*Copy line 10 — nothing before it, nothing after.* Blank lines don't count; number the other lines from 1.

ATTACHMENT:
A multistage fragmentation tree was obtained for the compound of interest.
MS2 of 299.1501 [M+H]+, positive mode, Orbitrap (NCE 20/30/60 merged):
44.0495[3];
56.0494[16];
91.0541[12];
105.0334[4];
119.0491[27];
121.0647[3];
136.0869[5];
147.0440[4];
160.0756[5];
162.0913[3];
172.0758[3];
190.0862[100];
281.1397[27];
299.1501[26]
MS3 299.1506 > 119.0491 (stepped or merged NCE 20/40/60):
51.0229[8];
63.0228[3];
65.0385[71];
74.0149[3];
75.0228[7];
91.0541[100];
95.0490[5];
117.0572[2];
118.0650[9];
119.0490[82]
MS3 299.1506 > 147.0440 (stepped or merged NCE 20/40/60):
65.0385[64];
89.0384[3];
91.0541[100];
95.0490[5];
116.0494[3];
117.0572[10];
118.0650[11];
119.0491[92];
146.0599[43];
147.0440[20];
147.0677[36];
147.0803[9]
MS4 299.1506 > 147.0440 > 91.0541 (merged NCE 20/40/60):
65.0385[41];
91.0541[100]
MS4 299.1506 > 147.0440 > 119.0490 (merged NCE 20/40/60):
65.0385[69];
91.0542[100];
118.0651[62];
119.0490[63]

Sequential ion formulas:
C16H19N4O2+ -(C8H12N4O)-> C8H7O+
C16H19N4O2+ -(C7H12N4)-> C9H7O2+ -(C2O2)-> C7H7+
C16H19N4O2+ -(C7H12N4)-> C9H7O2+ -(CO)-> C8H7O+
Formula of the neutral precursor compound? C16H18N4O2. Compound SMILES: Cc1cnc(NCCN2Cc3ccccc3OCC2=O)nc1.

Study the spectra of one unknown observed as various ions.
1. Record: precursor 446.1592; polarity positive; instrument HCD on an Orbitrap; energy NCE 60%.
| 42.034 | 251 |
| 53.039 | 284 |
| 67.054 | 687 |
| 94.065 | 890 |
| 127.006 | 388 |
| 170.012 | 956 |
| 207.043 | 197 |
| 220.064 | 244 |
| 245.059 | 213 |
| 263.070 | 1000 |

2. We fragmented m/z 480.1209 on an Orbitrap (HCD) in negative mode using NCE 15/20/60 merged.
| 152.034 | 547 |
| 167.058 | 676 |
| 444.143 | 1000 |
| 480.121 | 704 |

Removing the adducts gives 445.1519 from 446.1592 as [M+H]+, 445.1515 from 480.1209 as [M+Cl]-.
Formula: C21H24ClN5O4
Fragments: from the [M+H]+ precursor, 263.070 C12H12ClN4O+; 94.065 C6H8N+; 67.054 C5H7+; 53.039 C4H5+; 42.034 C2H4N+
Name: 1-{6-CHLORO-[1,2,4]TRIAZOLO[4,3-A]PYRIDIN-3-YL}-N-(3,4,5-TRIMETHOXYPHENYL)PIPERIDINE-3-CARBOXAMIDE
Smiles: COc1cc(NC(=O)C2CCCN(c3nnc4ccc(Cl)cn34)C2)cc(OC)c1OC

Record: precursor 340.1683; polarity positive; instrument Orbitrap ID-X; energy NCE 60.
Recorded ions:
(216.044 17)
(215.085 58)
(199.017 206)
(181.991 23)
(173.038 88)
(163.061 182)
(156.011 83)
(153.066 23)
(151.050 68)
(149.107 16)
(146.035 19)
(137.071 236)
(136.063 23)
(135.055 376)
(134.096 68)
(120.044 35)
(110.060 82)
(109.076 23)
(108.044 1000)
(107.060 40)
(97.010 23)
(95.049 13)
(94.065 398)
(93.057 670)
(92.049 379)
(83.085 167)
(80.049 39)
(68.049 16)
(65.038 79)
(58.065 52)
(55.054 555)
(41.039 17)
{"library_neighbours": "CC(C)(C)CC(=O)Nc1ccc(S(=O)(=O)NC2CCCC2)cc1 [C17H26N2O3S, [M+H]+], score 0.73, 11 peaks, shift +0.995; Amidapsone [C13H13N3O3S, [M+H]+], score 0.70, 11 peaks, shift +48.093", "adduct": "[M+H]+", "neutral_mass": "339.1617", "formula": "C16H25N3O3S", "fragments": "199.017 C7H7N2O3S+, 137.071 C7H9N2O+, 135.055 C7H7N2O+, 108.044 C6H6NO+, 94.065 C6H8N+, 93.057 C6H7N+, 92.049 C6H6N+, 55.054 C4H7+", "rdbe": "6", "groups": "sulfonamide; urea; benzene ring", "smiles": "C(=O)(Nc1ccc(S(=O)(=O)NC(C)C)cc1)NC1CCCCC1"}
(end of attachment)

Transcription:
147.0440[4];